An Easter floral display with a banner reading "Resurrection" and incorporating a cave with the stone rolled away

Easter Flower Display, (c) 2007 by Sally Lavis (whitesusie on flickr), used under Creative Commons Attribution NonCommercial 2.0 Generic License.

The liturgy for the dead is an Easter liturgy. It finds all its meaning in the resurrection. Because Jesus was raised from the dead, we, too, shall be raised.

The liturgy, therefore, is characterized by joy, in the certainty that “neither death, nor life, nor angels, nor principalities, nor things present, nor things to come, nor powers, nor height, nor depth, nor anything else in all creation, will be able to separate us from the love of God in Christ Jesus our Lord.”

This joy, however, does not make human grief unchristian. The very love we have for each other in Christ brings deep sorrow when we are parted by death. Jesus himself wept at the grave of his friend. So, while we rejoice that one we love has entered into the nearer presence of our Lord, we sorrow in sympathy with those who mourn. (507)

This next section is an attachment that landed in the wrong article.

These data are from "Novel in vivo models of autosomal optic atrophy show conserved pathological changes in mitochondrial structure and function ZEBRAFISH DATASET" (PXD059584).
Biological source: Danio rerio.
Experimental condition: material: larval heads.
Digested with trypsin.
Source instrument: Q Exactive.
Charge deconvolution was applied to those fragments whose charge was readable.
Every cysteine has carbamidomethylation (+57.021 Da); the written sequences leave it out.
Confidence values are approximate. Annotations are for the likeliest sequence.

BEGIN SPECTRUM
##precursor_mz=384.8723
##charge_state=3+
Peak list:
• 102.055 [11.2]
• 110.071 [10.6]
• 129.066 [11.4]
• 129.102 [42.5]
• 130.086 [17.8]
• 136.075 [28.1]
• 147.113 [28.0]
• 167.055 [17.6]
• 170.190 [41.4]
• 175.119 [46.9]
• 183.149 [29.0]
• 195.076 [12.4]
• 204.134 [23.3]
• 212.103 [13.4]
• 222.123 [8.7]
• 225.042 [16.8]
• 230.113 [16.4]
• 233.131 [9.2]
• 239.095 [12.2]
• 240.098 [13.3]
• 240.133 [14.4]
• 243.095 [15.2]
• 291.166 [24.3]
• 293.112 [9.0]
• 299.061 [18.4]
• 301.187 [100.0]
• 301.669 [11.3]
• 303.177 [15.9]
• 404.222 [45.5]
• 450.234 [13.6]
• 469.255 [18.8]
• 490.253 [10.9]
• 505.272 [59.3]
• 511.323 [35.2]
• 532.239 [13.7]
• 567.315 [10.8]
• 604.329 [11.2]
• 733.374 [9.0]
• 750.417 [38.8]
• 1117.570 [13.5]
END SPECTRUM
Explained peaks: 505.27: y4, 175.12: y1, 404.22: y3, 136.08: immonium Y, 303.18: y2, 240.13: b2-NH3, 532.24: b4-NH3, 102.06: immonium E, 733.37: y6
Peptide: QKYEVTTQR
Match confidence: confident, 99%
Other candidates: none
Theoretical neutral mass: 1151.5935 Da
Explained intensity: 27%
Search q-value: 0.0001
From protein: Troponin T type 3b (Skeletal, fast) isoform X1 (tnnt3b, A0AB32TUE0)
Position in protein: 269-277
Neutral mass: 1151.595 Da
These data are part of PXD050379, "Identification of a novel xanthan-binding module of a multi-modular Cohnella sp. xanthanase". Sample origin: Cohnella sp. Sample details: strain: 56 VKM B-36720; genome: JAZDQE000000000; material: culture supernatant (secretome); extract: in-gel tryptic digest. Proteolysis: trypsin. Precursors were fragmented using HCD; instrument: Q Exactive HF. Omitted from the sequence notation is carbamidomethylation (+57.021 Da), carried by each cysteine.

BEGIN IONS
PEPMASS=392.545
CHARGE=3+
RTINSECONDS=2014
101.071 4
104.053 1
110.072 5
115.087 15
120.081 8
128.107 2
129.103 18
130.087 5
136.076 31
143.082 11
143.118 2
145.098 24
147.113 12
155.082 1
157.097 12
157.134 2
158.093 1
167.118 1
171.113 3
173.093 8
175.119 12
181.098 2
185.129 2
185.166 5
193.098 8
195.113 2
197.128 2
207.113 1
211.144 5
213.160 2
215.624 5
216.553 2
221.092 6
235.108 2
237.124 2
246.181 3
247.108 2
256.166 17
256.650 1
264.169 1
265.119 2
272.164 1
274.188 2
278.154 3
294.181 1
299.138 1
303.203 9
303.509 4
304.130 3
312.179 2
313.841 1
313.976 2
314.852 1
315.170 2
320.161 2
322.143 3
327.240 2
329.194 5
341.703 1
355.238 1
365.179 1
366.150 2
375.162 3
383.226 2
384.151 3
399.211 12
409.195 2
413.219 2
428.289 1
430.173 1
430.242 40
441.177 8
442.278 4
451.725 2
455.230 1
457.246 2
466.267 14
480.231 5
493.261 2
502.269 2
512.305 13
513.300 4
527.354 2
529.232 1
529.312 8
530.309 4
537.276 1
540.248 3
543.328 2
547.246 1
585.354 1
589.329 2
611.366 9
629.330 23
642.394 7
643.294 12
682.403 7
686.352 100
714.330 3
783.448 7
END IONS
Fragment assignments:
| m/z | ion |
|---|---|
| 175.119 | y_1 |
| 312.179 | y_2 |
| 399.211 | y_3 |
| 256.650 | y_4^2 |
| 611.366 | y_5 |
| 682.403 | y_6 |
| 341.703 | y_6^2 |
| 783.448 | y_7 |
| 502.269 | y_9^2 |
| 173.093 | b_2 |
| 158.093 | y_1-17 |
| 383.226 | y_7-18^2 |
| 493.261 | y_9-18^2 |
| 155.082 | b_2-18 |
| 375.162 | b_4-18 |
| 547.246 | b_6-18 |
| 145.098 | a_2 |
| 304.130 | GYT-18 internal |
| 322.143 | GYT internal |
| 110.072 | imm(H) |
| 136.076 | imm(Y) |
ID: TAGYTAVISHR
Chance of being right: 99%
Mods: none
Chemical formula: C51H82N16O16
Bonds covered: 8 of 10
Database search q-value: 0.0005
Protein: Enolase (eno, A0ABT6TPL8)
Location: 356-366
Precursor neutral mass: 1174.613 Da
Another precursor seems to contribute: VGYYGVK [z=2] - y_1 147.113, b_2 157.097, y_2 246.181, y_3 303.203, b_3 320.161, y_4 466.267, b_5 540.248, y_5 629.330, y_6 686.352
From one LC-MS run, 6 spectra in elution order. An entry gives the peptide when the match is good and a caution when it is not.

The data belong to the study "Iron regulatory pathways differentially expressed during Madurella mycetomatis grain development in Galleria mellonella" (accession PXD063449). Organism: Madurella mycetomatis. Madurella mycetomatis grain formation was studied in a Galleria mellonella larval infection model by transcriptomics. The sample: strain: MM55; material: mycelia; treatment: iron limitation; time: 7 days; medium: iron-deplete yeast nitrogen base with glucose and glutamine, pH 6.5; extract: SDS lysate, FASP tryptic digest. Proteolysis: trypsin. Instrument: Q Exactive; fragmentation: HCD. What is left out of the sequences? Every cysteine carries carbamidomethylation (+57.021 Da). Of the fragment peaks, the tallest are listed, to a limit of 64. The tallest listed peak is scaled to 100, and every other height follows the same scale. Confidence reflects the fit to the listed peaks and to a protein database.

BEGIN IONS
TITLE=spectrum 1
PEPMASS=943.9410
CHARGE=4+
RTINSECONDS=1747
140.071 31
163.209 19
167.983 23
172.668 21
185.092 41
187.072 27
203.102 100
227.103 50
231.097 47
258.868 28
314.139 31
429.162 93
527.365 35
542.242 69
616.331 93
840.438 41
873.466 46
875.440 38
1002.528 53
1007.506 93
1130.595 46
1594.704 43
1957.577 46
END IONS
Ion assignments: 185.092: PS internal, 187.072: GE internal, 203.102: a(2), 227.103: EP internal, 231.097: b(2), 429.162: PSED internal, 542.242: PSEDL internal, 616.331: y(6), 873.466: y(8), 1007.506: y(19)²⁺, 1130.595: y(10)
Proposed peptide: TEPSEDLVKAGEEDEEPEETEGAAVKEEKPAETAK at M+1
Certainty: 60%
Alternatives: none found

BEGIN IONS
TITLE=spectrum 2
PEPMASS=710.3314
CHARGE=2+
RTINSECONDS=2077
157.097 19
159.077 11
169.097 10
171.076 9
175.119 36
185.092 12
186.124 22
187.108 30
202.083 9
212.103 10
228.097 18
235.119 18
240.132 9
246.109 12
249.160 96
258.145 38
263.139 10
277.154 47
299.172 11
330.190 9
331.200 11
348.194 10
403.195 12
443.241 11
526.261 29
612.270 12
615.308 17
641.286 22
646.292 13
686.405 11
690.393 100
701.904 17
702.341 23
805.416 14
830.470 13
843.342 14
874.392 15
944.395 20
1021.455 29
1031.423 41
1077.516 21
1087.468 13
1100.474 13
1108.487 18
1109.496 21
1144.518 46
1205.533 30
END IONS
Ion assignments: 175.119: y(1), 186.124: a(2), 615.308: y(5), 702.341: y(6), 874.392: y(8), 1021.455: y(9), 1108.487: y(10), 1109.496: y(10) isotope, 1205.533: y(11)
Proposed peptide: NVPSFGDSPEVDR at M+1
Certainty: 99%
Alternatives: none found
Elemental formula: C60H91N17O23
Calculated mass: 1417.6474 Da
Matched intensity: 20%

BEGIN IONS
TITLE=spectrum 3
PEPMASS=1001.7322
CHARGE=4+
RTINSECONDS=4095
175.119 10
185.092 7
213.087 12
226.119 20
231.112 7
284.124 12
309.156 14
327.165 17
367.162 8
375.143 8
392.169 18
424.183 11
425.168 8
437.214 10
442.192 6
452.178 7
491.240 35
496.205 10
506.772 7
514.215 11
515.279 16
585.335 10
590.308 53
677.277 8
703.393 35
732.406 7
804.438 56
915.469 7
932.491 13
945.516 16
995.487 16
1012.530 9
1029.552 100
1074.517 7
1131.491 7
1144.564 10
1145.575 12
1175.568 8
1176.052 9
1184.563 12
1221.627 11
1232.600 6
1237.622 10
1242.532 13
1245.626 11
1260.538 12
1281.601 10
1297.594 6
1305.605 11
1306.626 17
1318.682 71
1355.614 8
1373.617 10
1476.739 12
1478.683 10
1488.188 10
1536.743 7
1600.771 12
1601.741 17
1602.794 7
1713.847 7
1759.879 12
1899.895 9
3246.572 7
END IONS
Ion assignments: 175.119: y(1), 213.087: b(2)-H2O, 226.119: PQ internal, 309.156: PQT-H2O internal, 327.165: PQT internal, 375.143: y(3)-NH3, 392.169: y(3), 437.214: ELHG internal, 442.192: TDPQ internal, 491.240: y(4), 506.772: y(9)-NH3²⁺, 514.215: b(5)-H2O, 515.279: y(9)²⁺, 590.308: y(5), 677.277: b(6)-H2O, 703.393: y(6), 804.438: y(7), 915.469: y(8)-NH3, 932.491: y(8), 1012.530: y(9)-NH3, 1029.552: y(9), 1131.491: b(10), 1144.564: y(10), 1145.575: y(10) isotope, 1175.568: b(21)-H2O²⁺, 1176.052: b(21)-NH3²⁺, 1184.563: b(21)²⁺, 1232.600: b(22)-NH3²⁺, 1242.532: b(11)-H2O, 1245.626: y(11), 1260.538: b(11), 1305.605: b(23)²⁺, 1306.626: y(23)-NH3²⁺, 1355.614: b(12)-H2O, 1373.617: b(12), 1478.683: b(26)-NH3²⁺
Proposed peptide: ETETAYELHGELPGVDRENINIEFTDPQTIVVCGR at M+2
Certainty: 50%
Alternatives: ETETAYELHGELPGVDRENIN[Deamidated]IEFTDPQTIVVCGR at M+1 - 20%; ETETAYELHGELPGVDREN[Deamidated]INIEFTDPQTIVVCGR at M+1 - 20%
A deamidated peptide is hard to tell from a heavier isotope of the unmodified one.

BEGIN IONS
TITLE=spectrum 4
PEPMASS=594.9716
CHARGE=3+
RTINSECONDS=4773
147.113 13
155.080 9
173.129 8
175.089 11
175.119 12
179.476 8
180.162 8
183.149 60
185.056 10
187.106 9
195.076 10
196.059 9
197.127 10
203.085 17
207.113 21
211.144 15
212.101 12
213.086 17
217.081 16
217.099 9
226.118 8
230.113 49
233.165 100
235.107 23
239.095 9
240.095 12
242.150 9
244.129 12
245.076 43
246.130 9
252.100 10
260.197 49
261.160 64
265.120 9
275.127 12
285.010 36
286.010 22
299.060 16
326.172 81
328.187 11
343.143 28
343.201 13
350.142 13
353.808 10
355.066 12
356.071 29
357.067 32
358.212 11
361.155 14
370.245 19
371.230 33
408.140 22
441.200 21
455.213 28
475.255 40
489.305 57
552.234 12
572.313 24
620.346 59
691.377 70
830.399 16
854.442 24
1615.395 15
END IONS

These few sentences capture so much of what we are about:

  1. we celebrate the life of the one we love
  2. we mourn the death of the one we love
  3. we proclaim our hope

None of these tasks starts or finishes with the service; rather, the funeral gives us an opportunity to mark them in a formal way. I think that’s why the funeral service so often starts with the solemnity of the sentences (those familiar promises of God’s presence and care) being read—as you can see on page 589 of the Book of Alternative Services or pages 591-92 of our Book of Common Prayer—as they speak about that hope that we have and that we hold on to, the conviction that death is not the end of the story of our journey with God because not even death separate us from God’s love. In their stately, formal way, they are the ideal beginning of what we do when we gather for funerals because they remind us of both our hope and the deep joy God gives to us in Jesus.